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Big, bold, full-bodied Aussie reds

The Barossa, where John Duval sources most of his grapes, offers some of the biggest and boldest reds in Australia. When we talk about The Barossa, that comprises the Barossa Valley on the west and Eden Valley on the east. The Barossa Valley provides structural backbone to John Duval's range of red wines while Eden Valley grapes stand for elegance, vibrance and nice acidity. 30 to 40% of Eden Valley matches the kind of balance the winemaker seeks to craft these wonderful wines.

Moreover, the Barossa Valley offers some of the oldest vines in the world with Grenache, Mataro and Shiraz vineyards dating back to mid 19th century. The first vintage of a Nexus, for instance, was in 2013 and some of the vineyards John Duval had access to had been planted in 1858. 'Pour the wine in a glass and there's history in a glass!' Buy international wines @TheEnglishWineClub Buy 2014 Plexus Buy 2015 Entity

Riesling History and Traditional Alsatian Pairing

Hieronymus Bock mentioned Riesling in his delightful graphic book Herbal written in 1546. By this time Riesling had already been mentioned in various estate record books for nearly 100 years under the name Rießlingen. Ampelography research points to the Rhine River region in Germany/Alsace as the birthplace of Riesling. The grape is a natural derivative of Gouais Blanc, an esoteric French grape that is grandmother to many of today’s most well-known wines, including Chardonnay, Riesling, Petit Verdot, Chenin Blanc, and Muscadelle

Some of the best Rieslings grow along the Mosel River in Germany on steep south-facing hills. While most people think of Riesling’s sweetness, experts pick out a distinct flavor of slate rocks, which are the type of soil (if you can call it that) where Mosel Riesling grows.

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When do we use 'crisp' to describe wine?

German philosopher Martin Heidegger could not conceive man (Dasein) as divorced from its world (Welt). Likewise, many of us, wineos, believe that life and culture would not be complete without wine and its intriguing terminology.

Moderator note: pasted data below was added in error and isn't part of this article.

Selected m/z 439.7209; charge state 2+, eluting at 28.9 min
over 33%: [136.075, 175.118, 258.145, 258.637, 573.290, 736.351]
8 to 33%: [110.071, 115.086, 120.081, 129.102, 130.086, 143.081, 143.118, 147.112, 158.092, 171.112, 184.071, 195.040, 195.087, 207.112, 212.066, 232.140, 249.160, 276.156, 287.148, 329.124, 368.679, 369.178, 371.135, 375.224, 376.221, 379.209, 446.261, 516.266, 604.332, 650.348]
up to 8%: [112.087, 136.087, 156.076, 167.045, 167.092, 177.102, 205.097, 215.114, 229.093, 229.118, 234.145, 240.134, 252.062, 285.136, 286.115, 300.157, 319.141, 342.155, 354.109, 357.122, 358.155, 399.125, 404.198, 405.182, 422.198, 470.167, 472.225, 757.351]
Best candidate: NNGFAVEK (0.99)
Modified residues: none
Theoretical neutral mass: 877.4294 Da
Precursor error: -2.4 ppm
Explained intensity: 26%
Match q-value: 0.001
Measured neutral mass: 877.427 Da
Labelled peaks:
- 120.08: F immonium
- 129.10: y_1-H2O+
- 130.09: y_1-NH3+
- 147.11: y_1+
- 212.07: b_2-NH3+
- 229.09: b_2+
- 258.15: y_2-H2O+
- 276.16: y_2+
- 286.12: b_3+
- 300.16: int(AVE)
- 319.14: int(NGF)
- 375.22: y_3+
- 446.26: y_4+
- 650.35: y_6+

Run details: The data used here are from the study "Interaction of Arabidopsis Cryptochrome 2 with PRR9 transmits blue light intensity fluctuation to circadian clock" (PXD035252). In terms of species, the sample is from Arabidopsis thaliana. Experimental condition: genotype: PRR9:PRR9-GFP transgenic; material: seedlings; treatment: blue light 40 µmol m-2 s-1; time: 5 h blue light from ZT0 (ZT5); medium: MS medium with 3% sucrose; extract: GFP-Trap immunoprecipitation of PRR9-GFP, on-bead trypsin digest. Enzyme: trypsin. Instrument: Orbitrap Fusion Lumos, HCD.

I first came across the word ‘crisp,’ as it was uttered by a wineaux friend in NY. At the time I was making my fist incursions in the wine business, and – shall we say – this flabbergasting life philosophy. The term is used to describe white wines. It refers to a wine’s dry notes as well as its acidity. A white wine is described as crisp when it refreshes your palate with its acidity and conveys the taste of fresh lemonade. 

Perfect to be served chilled on a hot summer day, crisp whites cleanse and arouse fresh sensations in the palate. Absent sugar or fruity characteristics, crisp whites focus on acidity and dryness as their key qualities. They are best served young and have little or no aging potential. As they are low in alcohol, they are terribly drinkable. 

If you crack open a bottle of Pinot Grigio, Albariño, Torrontes, Sauvignon Blanc or even young Riesling, you will be able to gain an insight into crispness in wines. Some people believe that crisp whites are rather basic or simple. However, they can be the perfect accompaniment to seafood and fish. Crisp is a handy term and it can be used to describe both a sparkling or a still wine. The term suggests a certain dynamicity and lightness that is very refreshing. However, crispness is not only used to describe unoaked young wines. It may also come in handy when describing a richly aged Chardonnay with crisp acidity. Buy crisp sparkling rosé and Plexus white @TheEnglishWineClub #TheEnglishWineClub